Graham presents herself—on the cover of the Sports Illustrated Swimsuit Issue in 2016, at this year’s Academy Awards interviewing a grumpy Hugh Grant, on talk shows and social media—with the kind of easy dignity that looks a lot like radical self-acceptance. “I’ve put myself out there in more ways than the normal person just with showing my stretched-out skin, cellulite, stretch marks,” she says. “I’m doing that for the other woman who feels really bad about herself or for the younger girl who doesn’t know that that exists. I didn’t have anybody growing up that was in the public eye talking about the imperfections of beauty and the ideas of what women are supposed to look like.”

The scrutiny sometimes gets out of hand. When Graham shows an especially grueling workout on social media or when she gains or loses weight, as bodies tend to do, her followers sometimes voice a sense of betrayal. “That somebody would even want to comment on your body—I still don’t understand that concept. It’s never easy. It’s never fun. But I’ve built such a thick skin. I’ve always had people pick apart and manipulate my body with their words.... [But] I don’t think you ever a hundred percent get over it.”

Besides, being the poster child of body positivity is a sizable burden. “In reality, I’ve never claimed that. I’ve just said, Just like who you are.... You’ve been given this one body. Treat it well. And I’ve also asked people to just make bigger clothes, please,” she says. She prefers body neutrality, the kind of innocence she knew as a child before she discovered cellulite.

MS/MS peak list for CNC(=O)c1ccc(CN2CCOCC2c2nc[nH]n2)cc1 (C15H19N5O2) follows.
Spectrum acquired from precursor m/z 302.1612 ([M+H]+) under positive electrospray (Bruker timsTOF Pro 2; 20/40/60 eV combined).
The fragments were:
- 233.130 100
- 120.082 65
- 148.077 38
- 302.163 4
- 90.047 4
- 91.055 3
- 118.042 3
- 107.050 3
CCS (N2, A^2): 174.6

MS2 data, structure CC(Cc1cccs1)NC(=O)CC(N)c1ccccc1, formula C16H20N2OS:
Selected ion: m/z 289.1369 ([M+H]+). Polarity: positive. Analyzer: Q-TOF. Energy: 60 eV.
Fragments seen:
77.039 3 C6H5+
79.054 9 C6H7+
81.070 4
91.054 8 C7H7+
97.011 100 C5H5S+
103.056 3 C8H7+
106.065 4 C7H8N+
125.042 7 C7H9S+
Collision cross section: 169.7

With the arrival of Ozempic and the existential threat it poses to body positivity and self-acceptance, it’s natural for Graham to have to field queries about that too. When I ask her if she’d ever consider taking the drug, she replies, “Would you?” Fair question. I tell her I’m too afraid. She has a better answer: “I don’t think that I need to.”

Graham is well practiced in flipping the narrative. Her secret weapon is the repetition of affirmations—stop rolling your eyes—to counteract her negative self-talk. “Nowadays, you’re on social media, you’re in the subway, you just see these positive words. It’s almost like toxic positivity now. You’re overwhelmed with affirmations. But I knew that I had to get a grip on what I was doing to myself, because if I kept going in a loop [of self-criticism], it would never end.”

That’s what propelled her to write the newly published A Kids Book About Beauty, filled with the kind of affirmations that helped her. She dedicates it to her nine-year-old self.

Ashley Graham Inc. has grown into a machine beyond the standard model fare of runway work and product endorsements. She now invests in women-led businesses, including ones that make diapers, baby formula, drinks, swimsuits, lingerie, skin-care products, and food. “Modeling has always been my main hustle,” she says. “But this has been my side hustle.” Side Hustlers is the name of the show she co-hosts on Roku, a kind of Shark Tank without the machismo.

Oh, and about those bigger clothes? She has a closet full of them, and they fit her perfectly.

Linda Wells is the Editor at Air Mail Look